Joseph leads the North American operations of ev.energya global provider of electric vehicle (EV) charging software.
The world has changed fundamentally in recent years. Countries such as the United States, the United Kingdom and Germany have had to deal with their natural gas supply as a result of economic sanctions. This could raise the prospect of scheduled power and gas outages to ration the limited supply. In Europe, about 20% of the continent’s electricity is generated from natural gas, while in the UK the figure hangs around 35%. In October, the United Kingdom’s National Grid Electricity System Operator (ESO) outlined two scenarios for the winter of 2022, during which the country’s gas-dependent electricity supply could fall below breaking point.
But impending winter blackouts aren’t limited to the “old continent”: in the US a quarter of Americans live in a region at risk of power outages or grid emergencies in the winter of 2022, according to a review of the North American Electric Reliability Corporation (NERC). The underlying causes are similar to those in Europe, where natural gas is the main source of US electricity 38.4% of the total generation. NERC’s assessment paints a bleak picture for winter, ranging from electricity shortages on cold winter mornings in the Southeast, where electric heating systems are dominant, to ongoing blackouts in New England, where natural gas storage infrastructure is limited.
Learning from the UK
In the UK’s worst-case scenario outlined, where the country experiences gas shortages, three-hour blackouts would hit British households on “those deepest, darkest nights in January and February.” In a slightly brighter scenario, where the UK’s gas supply remains secure, but the country cannot import electricity from its European neighbors as they struggle with their own energy shortages, blackouts could be avoided through a voluntary energy conservation programme. My company and dozens of others have helped with this program and the early results are promising.
The good news is that Europe and the UK are proving – and to have proven during sustained summer heat waves – that demand-side flexibility programs can prevent the worst-case blackouts that NERC, National Grid ESO and other grid operators are planning. Like their UK counterparts, some US utilities are also testing so-called demand response programs and are focusing on electric vehicles as a key source of flexibility. Light-duty EVs provide a particularly great source of flexibility for utilities and grid operators, as they require only 2.5 hours to charge over an average 12-hour time frame when they remain plugged in, according to analysis by BloombergNEF and my company.
Three steps to reduce winter blackouts
EVs need not be liable for energy grids and power grids. If managed intelligently, their flexibility can be used as a source of resilience this winter. Here are three steps companies can take:
1. Set up new EV pilot programs.
States with a peak in winter, from New York to Alabama, are great places to test a managed EV charging program. Business leaders may face challenges exploring these pilots in a way that is manageable, within budget, and no larger than a scale that would require approval from a utility or energy regulator.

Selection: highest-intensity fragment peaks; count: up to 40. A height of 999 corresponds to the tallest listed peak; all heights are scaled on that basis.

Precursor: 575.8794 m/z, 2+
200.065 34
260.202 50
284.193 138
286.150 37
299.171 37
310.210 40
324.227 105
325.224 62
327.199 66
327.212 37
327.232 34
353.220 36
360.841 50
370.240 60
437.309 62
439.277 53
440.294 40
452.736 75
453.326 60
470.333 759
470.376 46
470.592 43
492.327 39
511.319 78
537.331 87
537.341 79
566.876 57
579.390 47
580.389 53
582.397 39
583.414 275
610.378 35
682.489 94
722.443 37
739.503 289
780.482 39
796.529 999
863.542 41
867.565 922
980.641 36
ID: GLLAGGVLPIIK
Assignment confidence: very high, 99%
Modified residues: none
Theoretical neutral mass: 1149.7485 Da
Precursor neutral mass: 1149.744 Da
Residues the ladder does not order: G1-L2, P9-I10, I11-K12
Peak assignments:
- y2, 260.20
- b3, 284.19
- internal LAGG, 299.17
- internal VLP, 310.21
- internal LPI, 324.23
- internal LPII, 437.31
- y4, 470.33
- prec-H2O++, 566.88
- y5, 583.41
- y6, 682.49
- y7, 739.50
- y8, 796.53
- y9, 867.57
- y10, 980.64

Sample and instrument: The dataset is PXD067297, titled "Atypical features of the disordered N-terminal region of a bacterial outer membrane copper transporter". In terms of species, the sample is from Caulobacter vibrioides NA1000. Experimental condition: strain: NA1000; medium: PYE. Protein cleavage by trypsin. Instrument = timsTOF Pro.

I’ve found it best to start with a small group (e.g. 100-200) of EVs and limit the entry to one vehicle or charger manufacturer with a large market share, such as Tesla or ChargePoint. This can keep the program simple from a technology perspective. By having one goal and linking it to the needs of the power grid, such as reducing the demand for EV power over a given time frame, the results can be easily measured.
2. Scale up existing EV charging programs.
Keeping pilots simple and focused gives companies a clear litmus test to see if the program works. When it’s time to scale up, I’ve found that successful program expansions tend to maximize market coverage for vehicle brands and charging networks, encompassing both private EVs and public transit charging infrastructure. This requires public-private partnerships.
A major challenge in keeping EV programs equitable is the income and wealth disparities that prevent lower-income and minority households, particularly immigrant households, from access to a vehicle. As more ride-hail fleets go electric, taxis like To enjoy or Earth rides can become an important part of the solution.
3. Ensure that drivers are fairly compensated.
Ultimately, EV drivers, whether taxi drivers or families, offer charging flexibility and expect to be compensated in some way. Cash is king, and payment platforms can be a great tool for companies to transfer compensation to EV drivers easily via PayPal or Venmo. (Disclosure: My company uses PayPal and Venmo to pay out rewards to users.) Keeping incentive levels flexible and tied to the flexible value each EV actually delivers can help ensure programs remain cost-effective. Consider paying out a range of different incentives depending on how EV drivers participate.
The UK’s resilience to blackouts so far – even in the face of winter snow storms (paywall) – should give us hope. By adopting hard lessons learned from our friends across the pond, I think we can be optimistic about weathering this winter’s storm.